Yet, when she sat down and read the Qur’an on her own, she found that everything the preachers had said was written in the book.

At 21, Hirsi Ali emancipated herself. Fleeing from an arranged marriage to a Somali immigrant in Canada, she sought and received asylum in Holland. There, she embraced Dutch society and freedoms and quickly flourished in a true rags-to-riches immigrant tale. She learned Dutch fluently and began supporting herself as a translator. In just four years she had bridged the cultural divide between Africa and Europe and began studying political science with the crème de la crème of Dutch society at the University of Leiden.

A mere decade after her arrival, as a naturalized Dutch citizen, she was a public figure, an outspoken social critic of Islam in Europe. In January 2003, she was elected to parliament as a member of the conservative Liberal Party.

In Holland, Hirsi Ali found herself confronted by a kinder, gentler type of cultural tyranny—the moral relativism of political correctness and multiculturalism dictated by the Left. Just as she rejected Islamic oppression in Africa, so in Holland she refused to submit to the will of the majority not to notice, judge, or take action against the misogynist tyranny and anti-Western culture of the Muslim minority.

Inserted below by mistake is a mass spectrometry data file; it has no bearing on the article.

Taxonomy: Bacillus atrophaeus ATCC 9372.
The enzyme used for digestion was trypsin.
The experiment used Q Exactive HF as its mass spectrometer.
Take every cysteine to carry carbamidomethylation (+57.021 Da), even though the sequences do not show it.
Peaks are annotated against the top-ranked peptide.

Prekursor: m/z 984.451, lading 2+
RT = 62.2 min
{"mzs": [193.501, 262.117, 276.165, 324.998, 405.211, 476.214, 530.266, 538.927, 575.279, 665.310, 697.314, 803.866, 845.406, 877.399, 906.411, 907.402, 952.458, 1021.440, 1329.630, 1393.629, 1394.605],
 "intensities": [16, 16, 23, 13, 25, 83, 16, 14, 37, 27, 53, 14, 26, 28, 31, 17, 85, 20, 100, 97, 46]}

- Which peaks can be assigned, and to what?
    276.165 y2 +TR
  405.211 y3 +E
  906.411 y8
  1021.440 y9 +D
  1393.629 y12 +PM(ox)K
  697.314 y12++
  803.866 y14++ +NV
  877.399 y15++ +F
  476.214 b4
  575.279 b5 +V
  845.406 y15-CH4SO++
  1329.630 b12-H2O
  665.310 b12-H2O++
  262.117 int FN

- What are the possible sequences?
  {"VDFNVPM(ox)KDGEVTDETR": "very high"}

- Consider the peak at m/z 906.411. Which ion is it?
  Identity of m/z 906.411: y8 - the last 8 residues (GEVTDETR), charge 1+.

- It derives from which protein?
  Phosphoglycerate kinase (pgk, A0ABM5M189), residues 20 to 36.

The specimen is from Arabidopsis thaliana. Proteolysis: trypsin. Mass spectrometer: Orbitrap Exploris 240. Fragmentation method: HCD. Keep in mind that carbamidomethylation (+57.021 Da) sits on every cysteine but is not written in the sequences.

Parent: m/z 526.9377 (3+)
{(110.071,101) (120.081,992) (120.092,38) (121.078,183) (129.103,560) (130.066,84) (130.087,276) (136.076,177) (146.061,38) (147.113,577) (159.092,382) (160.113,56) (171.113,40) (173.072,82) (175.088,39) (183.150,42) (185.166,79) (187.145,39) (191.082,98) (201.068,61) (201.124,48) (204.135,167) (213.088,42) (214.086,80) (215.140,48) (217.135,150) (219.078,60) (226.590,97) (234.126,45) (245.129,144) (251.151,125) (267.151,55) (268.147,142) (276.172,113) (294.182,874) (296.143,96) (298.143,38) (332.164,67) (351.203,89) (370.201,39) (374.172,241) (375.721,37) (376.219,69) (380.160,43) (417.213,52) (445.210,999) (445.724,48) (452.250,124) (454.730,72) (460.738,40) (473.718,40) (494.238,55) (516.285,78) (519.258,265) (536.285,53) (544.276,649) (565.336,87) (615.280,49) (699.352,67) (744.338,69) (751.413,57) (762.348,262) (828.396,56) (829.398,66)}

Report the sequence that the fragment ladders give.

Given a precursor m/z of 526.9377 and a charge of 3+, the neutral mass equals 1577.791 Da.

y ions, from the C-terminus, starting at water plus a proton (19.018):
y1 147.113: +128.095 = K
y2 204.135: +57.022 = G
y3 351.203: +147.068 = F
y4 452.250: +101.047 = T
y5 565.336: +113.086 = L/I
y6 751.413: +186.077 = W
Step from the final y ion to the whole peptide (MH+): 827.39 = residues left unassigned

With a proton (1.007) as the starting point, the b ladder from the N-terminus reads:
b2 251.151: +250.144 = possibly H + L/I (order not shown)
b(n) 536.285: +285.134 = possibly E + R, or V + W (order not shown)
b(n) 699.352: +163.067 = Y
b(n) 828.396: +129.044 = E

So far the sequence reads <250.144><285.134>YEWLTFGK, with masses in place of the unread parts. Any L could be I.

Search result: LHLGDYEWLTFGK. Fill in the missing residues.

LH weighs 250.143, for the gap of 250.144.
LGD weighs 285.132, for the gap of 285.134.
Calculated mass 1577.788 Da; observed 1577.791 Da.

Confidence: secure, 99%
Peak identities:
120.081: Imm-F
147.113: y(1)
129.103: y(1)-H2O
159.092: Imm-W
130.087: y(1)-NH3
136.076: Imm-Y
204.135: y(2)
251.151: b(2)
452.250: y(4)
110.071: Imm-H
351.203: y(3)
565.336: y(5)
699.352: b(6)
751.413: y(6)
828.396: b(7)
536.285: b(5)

Hirsi Ali’s labors brought her to Theo Van Gogh. In 2004 the two produced the film Submission, Part One. The short film shows a young Muslim woman wearing a see-through burka. Passages of the Qur’an permitting the abuse of women are written on her body. The woman prays in submission to Allah all the while noting her abject suffering in his name. At the end of the movie, the woman raises her head to Allah and calls into question the reasonableness of her submission.

The film’s provocative message placed both Hirsi Ali and Van Gogh’s lives in imminent danger. And on November 21, 2004, Van Gogh was butchered by a Dutch Muslim on the streets of Amsterdam. The murderer stabbed a letter into Van Gogh’s chest in which he threatened to murder Hirsi Ali “in the name of Allah Most Gracious and Most Merciful.”